Counterbalance forklifts are the most common industrial trucks used in the UK. Around 13,000 are sold every year. The load at the front of the truck is offset by the counterweight at the back, as well as the chassis and, in the case of electrics, battery weight. Their versatility makes them suitable for indoor and outdoor use, on most surfaces, usually with forks for lifting pallets, but also with the capability to use a huge variety of attachments such as beams, clamps and poles. Counterbalance forklifts are usually differentiated by the weight of the load they are able to carry (their nominal capacity), their fuel type, and lifting height. In the case of electrics, three and four wheel types also provide options for tighter turning circles or higher capacity. A counterbalance forklift truck will be certified to carry a load at a certain load centre. Typically, this means that the maximum weight the truck can carry is significantly less at height, or where extended forks or special attachments are concerned, further away from the certified load centre.
  • Counterweight
    The counterweight is fitted to the rear of the truck; this is the weight installed to the truck when manufactured to give stability to the machine under load at its rated capacity.
  • Cushion Tyres
    Cushion tyres are not, as you might think, soft. These tyres are a hard rubber press on band type and not for use over rough yards. These tyres offer extremely high residual capacity and are most commonly found on compact type trucks.
  • Double Element Cyclone Air Cleaner
    Double Element Cyclone Air Cleaner refers to two air-cleaner elements, fitted into one air filter housing, improving the reliability of the air filter especially useful in dusty applications.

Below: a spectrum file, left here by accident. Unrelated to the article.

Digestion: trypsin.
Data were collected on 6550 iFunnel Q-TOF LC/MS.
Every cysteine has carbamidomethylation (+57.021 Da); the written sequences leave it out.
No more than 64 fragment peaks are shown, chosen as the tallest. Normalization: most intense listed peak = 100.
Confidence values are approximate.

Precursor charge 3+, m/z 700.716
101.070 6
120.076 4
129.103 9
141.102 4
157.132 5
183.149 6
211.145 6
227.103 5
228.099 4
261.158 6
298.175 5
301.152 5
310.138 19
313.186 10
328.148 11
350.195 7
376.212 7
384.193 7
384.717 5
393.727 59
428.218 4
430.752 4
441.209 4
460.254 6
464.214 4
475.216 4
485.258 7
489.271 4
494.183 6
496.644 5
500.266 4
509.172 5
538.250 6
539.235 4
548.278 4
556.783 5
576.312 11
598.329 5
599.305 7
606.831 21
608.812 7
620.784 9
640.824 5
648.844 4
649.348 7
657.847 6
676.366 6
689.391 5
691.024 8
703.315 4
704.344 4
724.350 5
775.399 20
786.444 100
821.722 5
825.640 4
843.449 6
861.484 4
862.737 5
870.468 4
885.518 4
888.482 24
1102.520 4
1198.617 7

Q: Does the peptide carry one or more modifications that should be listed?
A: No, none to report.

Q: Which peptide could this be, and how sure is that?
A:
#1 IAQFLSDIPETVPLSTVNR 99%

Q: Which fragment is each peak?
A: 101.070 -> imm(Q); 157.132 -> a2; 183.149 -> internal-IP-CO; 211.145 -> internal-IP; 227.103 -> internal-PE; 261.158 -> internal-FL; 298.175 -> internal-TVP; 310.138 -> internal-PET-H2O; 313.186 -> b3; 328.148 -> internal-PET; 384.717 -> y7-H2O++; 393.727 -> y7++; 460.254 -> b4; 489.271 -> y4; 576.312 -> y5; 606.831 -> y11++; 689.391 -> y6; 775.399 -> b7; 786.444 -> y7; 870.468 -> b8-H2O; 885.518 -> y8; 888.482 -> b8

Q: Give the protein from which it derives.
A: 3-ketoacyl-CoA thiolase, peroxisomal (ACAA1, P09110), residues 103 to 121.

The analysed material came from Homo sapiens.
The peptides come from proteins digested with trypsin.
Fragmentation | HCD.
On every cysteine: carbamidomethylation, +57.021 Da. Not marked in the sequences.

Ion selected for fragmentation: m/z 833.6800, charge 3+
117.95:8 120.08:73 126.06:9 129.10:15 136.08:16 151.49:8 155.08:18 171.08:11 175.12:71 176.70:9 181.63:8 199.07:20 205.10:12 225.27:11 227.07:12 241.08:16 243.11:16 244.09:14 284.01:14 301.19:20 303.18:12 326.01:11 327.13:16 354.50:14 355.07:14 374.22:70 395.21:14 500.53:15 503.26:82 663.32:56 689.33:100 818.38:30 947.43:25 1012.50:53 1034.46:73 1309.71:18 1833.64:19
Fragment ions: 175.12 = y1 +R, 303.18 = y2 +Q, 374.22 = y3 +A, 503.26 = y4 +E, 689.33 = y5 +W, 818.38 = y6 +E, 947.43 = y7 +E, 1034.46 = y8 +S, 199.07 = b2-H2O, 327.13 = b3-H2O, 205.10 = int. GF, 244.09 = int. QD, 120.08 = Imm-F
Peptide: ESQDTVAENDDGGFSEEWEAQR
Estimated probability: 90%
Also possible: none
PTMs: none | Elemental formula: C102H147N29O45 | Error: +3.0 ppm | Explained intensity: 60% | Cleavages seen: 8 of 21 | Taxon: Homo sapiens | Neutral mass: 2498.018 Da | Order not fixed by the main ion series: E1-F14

• Dual Drive
    Fitted to the front of the forklift truck, the dual drive axle has two tyres on each side which offers higher residual capacities than a single tyre configuration. The width of the truck is increased with this option.
  • EDC
    Electronic Diesel Control (EDC) is a fuel injection control system for diesel engines. It allows precise metering and delivery of fuel into the combustion chamber of the modern engines used in the diesel range of Mitsubishi Grendia forklifts.
  • Elevated Exhaust
    An elevated exhaust is for use in applications with dust on the ground, this option prevents dust blown up into the air. For indoor usage of the truck, the exhaust gases are blown high into the air above head height of any operatives in the area.
  • Fork Carriage
    Fitted to the mast of the forklift and running inside the mast channels through a series of roller bearings, the carriage is lifted by the chains and hydraulic function of the forklift. Any attachments including forks are fitted to the fork carriage.
  • Fork Length
    Forks come in many shapes and sizes, with the Fork Length taken from the tip to the inner heal.
  • Forks
    The most standard form of attachment on a forklift. Can be ordered in many lengths, widths and thickness to suit loads being lifted.
  • Free Lift
    On a forklift, the term Free Lift refers to the maximum height to which the truck can lift before the mast extends. Simplex masts will usually have a free lift of around 200mm. A Duplex Mast with a centre lifting cylinder and all Triplex masts will have Full Free Lift.